Malaka Gharib

Malaka Gharib is deputy editor and digital strategist of Goats and Soda, NPR's global health and development blog. She reports on topics such as the humanitarian aid sector, gender equality, and innovation in the developing world.

Before coming to NPR in 2015, Gharib was the digital content manager at Malala Fund, Nobel Peace Prize winner Malala Yousafzai's global education charity, and social media and blog editor for ONE, a global anti-poverty advocacy group founded by Bono. Gharib graduated from Syracuse University with a dual degree in journalism and marketing.

The U.S. has pledged up to $4.3 billion to the Global Fund to Fight AIDS, Tuberculosis and Malaria over the next three years. The question is, will it actually make an impact?

If previous data is any indication, the answer is yes. "The Global Fund has a good track record in terms of impact achieved and funding distributed," says Josh Michaud, associate director of global health at the Kaiser Family Foundation, a nonpartisan health policy research group.

As an Egyptian-American, I had no idea how the rest of Africa felt about my country, or how Egyptians felt about being on the continent — until I saw the Twitter hashtag #IfAfricaWasASchool, which has been trending over the past week.

It made me laugh out loud. Clearly, we Egyptians are a bit snobby.

Can one photo help end a war?

That's what people are wondering about the image of a little Syrian boy covered head to toe in a thick layer of dust, his face bloodied, as he sits in a bright orange chair.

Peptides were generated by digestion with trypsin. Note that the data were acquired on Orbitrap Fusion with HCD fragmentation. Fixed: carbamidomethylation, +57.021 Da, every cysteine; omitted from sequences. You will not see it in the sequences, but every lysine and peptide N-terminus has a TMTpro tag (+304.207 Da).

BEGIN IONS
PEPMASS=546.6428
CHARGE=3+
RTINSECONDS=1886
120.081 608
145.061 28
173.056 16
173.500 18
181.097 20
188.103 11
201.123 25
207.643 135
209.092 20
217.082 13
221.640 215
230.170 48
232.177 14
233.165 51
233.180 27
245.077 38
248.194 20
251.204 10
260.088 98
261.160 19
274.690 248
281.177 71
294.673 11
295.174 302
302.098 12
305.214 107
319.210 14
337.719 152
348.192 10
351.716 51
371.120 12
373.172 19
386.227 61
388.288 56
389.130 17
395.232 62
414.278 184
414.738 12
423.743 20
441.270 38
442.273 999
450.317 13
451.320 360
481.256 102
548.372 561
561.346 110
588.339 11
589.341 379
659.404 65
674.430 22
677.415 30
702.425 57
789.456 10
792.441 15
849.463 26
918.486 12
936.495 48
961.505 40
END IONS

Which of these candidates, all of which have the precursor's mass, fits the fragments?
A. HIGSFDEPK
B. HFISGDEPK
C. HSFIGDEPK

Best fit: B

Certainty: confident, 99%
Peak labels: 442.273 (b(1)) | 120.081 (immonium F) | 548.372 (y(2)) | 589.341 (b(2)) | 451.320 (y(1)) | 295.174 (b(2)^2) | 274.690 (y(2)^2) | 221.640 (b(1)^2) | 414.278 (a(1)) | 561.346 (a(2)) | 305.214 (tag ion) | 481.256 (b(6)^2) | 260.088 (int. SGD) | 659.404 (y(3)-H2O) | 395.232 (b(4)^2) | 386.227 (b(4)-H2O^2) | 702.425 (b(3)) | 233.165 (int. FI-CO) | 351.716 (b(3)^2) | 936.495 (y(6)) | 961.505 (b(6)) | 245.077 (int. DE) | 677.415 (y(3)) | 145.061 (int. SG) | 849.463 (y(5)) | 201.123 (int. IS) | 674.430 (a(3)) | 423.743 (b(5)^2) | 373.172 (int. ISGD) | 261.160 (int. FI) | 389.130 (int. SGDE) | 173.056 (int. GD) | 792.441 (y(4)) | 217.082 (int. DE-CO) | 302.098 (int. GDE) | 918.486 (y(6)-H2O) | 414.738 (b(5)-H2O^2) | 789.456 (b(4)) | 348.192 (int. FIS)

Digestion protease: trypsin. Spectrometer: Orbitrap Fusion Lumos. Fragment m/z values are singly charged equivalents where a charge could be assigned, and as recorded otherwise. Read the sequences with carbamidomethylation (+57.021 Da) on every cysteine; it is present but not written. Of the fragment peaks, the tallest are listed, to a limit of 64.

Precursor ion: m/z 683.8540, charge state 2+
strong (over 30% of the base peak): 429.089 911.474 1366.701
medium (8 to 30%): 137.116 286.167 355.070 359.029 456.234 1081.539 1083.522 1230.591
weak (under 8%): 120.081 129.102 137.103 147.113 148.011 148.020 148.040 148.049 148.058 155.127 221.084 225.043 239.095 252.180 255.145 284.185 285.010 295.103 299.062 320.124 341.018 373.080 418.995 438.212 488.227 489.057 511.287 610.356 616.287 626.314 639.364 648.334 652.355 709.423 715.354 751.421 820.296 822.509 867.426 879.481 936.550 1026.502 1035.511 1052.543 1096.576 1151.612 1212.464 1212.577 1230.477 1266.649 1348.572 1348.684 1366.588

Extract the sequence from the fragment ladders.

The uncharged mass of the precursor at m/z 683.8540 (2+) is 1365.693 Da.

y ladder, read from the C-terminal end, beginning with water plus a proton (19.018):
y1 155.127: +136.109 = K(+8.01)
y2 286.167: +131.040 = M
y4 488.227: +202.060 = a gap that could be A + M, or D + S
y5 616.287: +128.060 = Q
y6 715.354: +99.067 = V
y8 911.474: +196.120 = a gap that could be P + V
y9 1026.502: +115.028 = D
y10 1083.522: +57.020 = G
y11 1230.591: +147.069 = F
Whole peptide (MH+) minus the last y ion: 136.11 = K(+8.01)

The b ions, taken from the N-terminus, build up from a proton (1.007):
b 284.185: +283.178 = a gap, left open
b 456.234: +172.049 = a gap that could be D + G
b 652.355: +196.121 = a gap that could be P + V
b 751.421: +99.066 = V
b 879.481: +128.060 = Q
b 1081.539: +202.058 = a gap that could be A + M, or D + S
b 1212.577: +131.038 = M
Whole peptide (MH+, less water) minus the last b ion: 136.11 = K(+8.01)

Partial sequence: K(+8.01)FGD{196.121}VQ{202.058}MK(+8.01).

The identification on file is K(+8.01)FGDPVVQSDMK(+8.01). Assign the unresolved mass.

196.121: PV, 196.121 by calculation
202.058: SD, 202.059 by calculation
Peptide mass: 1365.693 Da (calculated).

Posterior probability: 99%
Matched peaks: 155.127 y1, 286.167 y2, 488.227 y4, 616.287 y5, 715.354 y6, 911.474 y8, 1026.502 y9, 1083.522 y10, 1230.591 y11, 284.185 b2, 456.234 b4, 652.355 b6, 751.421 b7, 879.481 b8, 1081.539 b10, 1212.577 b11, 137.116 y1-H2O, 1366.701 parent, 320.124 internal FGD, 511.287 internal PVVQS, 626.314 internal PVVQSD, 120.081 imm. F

Fu Yuanhui, a Chinese swimmer at the Rio Olympics, made headlines this week for telling the world she was on her period.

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This week, a U.K. citizen named Wes Metcalfe discovered an "unresponsive" worm stuck in the plastic packaging of a cucumber, which he had purchased at Tesco, a British supermarket chain.

Metcalfe and his kids named their new friend William. He then shared a photo of William and a cheeky complaint about the incident on Tesco's Facebook wall.

"I'm no vet, but I think the tight shrink wrap on the cucumber may have squashed and killed William," he wrote.

"Some diseases have Bono or Angelina Jolie as their champions, but hookworm has only Peter Hotez."

That's what scientist and pediatrician Peter Hotez said about himself in a 2010 book, The Imaginations Of Unreasonable Men.

So he's not ... modest. But ask people in the world of global health about his work to end diseases caused by hookworm and other parasitic worms and they'll agree with his self-assessment.

Last week, we asked a question: What does it mean to be a "feminist" in your country? How do your belief systems and cultural traditions shape your view of how a woman should exercise her rights?

In Rwanda, some consider feminism a dirty word, says NPR's Gregory Warner in his Invisibilia podcast. It's shorthand for too aggressive, too liberated, too selfish. Yet women in Rwanda hold 64 percent of the seats in parliament — more than any other country.

Last November, an aid worker named Steve Dennis filed a claim against his employer for failing to protect him after he was attacked and kidnapped while working at the Dadaab refugee camp in Kenya in 2012. The Oslo District Court found the Norwegian Refugee Council to be "grossly negligent in regards to the safeguarding of staff." Dennis was awarded $520,000.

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